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High School Student Gabrielle Wong Discusses The Importance Of Studying Vector-Borne Diseases

High School Student Gabrielle Wong Discusses The Importance Of Studying Vector-Borne Diseases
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For this young individual, giving back to those in need is a passion-turned mission. Gabrielle Wong is utilising her skills to develop sustainable and effective methods to assist with vector-borne diseases – a secondary side effect of climate change. Continue reading to learn more.

The topic of climate change is not a new one, but over the years it’s become a more prominent issue throughout the world as its impact worsens. There’s often news coverage on the culprit of climate change – greenhouse gas emissions from burning fossil fuels – and the direct effects. These include rising sea levels, hotter temperatures, increased drought, health risks, and more. But the indirect effects, not as largely discussed, impact sociological, political, and economic climate issues. One of them is the increasing transmission of vector-borne diseases, an indirect effect of rising temperatures. 

Vector-borne diseases are defined by the World Health Organization as “human illnesses caused by parasites, viruses, and bacteria that are transmitted by vectors,” which are categorised as “living organisms that can transmit infectious pathogens between humans, or from animals to humans. Many of these vectors are bloodsucking insects.”

According to the Intergovernmental Panel on Climate Change, vector-borne diseases have increased in recent decades, including malaria, dengue, West Nile virus, and Lyme disease, and are expected to further increase within the next 80 years if no changes are made.

Enter 17-year-old Gabrielle Wong, a high school student intersecting anthropology and computer science with a mission to provide viable solutions to help curb this dire situation. And her solutions are ingenious, to say the least.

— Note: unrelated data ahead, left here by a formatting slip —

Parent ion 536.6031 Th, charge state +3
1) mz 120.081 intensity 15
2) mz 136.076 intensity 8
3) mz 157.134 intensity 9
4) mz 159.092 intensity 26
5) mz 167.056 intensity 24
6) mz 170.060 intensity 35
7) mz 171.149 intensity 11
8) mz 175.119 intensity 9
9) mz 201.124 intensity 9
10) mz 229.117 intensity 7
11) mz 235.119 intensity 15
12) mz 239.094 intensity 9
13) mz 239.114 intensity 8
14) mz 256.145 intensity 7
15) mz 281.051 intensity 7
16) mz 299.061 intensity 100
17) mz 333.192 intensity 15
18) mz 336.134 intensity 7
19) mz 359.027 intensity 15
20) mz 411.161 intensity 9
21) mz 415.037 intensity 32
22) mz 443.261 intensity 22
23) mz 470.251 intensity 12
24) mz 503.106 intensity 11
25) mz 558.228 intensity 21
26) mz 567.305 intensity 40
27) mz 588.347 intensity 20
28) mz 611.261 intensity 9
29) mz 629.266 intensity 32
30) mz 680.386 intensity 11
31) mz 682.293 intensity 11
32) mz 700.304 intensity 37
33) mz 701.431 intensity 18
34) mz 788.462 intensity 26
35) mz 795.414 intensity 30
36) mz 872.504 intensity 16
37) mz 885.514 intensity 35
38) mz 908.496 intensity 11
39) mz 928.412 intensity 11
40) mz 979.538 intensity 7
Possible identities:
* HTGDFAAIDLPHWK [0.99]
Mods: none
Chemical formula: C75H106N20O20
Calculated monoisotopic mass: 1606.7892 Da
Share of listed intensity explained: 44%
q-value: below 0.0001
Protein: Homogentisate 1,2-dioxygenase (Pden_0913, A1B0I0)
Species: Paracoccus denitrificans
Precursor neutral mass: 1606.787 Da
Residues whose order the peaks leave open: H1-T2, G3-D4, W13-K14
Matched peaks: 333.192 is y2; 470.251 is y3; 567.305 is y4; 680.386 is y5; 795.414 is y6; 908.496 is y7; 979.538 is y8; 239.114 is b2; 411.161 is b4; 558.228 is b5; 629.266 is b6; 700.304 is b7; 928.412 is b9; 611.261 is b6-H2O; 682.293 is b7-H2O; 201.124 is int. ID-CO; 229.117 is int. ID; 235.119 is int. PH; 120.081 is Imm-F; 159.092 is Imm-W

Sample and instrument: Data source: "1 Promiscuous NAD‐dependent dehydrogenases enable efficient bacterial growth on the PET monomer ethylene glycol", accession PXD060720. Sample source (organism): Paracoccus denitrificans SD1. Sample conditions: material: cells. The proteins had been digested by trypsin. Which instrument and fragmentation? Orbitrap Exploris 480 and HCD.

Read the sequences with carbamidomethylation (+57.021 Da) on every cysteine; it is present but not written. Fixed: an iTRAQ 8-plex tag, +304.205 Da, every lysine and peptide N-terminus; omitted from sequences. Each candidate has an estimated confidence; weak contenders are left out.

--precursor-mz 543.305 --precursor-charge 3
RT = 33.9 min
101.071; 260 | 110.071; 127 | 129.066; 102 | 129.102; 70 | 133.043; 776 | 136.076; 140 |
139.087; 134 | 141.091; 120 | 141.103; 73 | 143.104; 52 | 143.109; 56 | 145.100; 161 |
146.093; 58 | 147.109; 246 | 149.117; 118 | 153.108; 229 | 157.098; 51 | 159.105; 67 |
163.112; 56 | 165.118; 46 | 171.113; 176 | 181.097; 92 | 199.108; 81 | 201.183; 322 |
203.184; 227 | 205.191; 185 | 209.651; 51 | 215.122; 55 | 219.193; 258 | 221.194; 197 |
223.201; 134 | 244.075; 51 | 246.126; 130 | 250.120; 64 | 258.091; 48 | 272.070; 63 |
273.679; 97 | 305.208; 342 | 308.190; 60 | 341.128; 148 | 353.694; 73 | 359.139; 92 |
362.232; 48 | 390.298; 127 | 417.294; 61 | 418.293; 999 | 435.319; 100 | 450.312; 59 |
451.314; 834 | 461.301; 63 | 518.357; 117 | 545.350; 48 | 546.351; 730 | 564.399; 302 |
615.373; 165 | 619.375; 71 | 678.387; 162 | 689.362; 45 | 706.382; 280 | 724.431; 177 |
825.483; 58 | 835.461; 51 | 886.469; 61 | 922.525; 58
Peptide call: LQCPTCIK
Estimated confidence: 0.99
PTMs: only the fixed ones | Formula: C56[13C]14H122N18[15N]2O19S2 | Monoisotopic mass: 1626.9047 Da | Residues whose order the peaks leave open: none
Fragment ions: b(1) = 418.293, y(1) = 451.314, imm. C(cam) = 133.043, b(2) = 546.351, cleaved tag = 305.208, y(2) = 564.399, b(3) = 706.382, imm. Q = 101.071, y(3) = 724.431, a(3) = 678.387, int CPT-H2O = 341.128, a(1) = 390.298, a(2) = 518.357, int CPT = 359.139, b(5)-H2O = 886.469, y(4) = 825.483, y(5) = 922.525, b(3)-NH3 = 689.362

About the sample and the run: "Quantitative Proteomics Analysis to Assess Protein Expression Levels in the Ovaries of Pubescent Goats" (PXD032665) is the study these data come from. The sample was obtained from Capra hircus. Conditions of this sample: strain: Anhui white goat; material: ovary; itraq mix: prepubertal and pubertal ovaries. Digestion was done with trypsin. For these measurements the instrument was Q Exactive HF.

“I developed a software called GeoMosquito which monitors mosquito density malaria rates in Sub-Saharan Africa using satellite climate and agricultural data, most notably rice field data,” she explains. The system, GeoMosquito, was so successful it won first place in the Maxar Climate Mapping Challenge in the 2022 NFTE World Series of Innovation.

To further enhance her innovation, Gabrielle built a sustainable machine, equipped with a drone, which “serves as a mosquito logging device using acoustic sensors to detect mosquitoes,” she discusses. The machine is called MosquitoSat, and its ergonomic design makes it easy to use – one of her primary goals. And the reason for this lies in the region Gabrielle dedicated her research – rural areas in Nigeria, which account for the highest production of rice in the country. 

Changing climates are one of the main contributing factors to vector-borne diseases and tropical and subtropical low and middle-income countries are affected the worst. The most tropical of all continents, Africa, bears the largest impact of malaria, the deadliest vector-borne disease. In 2022, 619,000 deaths were recorded caused by malaria, and the area that faced a majority of those deaths was Sub-Saharan Africa, specifically Nigeria. 

Upon collecting data for her machine, Gabrielle realised the inequality between data collection methods in this region.

“We have a lot of data about urbanised locations such as Hong Kong or the UK,” she says, “but in rural areas in Nigeria, or areas in SubSaharan Africa, you really couldn’t gauge how much viable data you had. In the end, specifically because it’s so rural, the collection methods were either too expensive to execute, too remote to execute, or just not viable given other factors.”